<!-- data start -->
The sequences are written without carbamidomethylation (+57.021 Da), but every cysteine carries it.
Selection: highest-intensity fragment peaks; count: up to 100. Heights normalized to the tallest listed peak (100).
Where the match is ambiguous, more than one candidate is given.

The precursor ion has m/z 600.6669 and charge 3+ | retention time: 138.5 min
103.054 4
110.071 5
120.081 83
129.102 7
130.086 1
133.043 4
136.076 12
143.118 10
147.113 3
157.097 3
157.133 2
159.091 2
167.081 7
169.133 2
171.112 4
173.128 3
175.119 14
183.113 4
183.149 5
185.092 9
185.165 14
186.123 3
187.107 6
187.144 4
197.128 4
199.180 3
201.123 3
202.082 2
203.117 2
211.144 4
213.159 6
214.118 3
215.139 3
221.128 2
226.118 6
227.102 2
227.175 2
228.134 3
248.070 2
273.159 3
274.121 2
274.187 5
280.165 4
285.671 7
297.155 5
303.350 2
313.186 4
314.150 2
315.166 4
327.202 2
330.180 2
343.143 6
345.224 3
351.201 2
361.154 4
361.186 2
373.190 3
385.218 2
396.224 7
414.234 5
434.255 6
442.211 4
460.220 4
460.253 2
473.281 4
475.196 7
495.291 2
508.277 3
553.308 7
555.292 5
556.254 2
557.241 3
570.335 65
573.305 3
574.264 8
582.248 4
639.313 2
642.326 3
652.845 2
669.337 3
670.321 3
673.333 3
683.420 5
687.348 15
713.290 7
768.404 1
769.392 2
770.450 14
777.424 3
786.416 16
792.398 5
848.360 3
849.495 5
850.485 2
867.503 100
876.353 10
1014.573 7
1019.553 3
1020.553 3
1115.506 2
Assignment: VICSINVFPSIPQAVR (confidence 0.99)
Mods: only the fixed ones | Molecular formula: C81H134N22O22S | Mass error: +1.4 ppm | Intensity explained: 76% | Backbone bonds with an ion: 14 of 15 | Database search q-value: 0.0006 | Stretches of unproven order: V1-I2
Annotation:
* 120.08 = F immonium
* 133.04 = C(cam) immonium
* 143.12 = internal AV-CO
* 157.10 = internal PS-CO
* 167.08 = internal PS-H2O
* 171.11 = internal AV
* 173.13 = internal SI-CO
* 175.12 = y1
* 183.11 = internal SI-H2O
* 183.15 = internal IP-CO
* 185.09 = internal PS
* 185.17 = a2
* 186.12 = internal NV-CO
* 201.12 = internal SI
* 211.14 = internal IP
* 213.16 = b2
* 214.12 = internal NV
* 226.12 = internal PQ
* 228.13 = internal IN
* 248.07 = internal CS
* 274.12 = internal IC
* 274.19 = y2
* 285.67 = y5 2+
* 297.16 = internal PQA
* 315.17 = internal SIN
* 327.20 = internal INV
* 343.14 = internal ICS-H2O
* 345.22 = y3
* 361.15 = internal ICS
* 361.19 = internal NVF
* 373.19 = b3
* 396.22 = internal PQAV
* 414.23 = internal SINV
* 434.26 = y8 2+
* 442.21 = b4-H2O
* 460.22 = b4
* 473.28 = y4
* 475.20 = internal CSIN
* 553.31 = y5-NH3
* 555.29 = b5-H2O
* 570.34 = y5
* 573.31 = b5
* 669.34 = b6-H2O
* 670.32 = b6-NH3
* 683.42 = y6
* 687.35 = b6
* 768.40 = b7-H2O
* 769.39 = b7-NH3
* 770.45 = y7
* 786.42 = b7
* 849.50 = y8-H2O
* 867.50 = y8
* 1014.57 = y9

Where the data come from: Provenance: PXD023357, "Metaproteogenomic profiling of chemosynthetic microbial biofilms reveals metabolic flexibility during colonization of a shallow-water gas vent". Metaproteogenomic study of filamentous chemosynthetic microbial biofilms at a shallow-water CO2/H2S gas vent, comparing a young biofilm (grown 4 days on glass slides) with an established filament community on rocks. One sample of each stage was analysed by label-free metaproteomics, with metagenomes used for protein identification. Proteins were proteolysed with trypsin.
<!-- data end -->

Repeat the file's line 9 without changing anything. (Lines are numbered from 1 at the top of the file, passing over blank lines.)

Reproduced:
130.086 1